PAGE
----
innocence blog

A Web log for the Innocence Institute of Point Park University

Wednesday, March 08, 2006

Whitley Attorney Files Appeal

By Bill Moushey, Post-Gazette Staff Writer

Claiming DNA tests prove Drew Whitley is innocent of the brutal 1988 slaying of a McDonald’s restaurant night manager near Kennywood Park, his lawyer today asked an Allegheny County judge to free him from 18 years of imprisonment or grant him a new trial.

In a 17-page motion filed with Common Pleas Judge Walter Little just three days after he learned a DNA test proved six hairs found in a stocking mask believed to be worn by the killer of Noreen Malloy did not match Mr. Whitley, attorney Scott Coffey said his client deserves relief because the new evidence would have changed outcome of his 1989 trial.

Mr. Coffey argued that while there were some questionable eyewitness accounts at trial, and testimony from a jail-house snitch who said Mr. Whitley confessed to him, an Assistant Allegheny County District Attorney argued repeatedly at trial that the hair evidence was what specifically tied Mr. Whitley to the crime.

The assailant wore a trench coat, nylon stocking mask, a hat and gloves when he attacked Ms. Malloy, then shot her twice when she broke loose and tried to flee to her car. The clothing and mask was found nearby.

“Virtually the entire case revolved around the hairs found in the stocking mask, and now it has finally been determined, after 18 years that (Mr. Whitley) has spent in a state prison, that the hairs do not belong to (him),” Mr. Coffey wrote of the case that ended with a second-degree murder conviction and life sentence for Mr. Whitley.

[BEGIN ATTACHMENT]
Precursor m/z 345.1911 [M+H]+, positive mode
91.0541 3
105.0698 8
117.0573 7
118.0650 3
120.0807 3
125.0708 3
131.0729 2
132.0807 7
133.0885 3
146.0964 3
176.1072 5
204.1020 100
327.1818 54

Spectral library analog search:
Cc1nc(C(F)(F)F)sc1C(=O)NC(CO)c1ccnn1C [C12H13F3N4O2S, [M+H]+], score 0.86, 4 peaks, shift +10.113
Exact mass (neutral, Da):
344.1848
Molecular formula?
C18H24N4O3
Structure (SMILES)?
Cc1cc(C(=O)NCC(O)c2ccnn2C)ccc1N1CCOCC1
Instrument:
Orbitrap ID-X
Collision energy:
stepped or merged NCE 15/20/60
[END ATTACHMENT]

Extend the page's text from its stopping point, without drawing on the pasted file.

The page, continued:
“This proves him innocent,” he said in the appeal, suggesting the case should be dismissed and Mr. Whitley freed because under the circumstances another jury would have “a practically impossible time proving (Mr. Whitley) guilty beyond a reasonable doubt.”

Mr. Coffey said under the circumstances, he will also ask Judge Little to put the matter on an expedited hearing track to resolve the appeal as soon as possible.
Allegheny County District Attorney Stephen A. Zappala, who was not in office when Mr. Whitley was tried, is reviewing the entire matter.

Earlier this week, he conceded the hair evidence was important to the case against Mr. Whitley, but said he is trying to determine whether evidence from two eyewitnesses and a few others who provided less specific testimony implicating Mr. Whitley in the killing is enough to convince him that justice was done.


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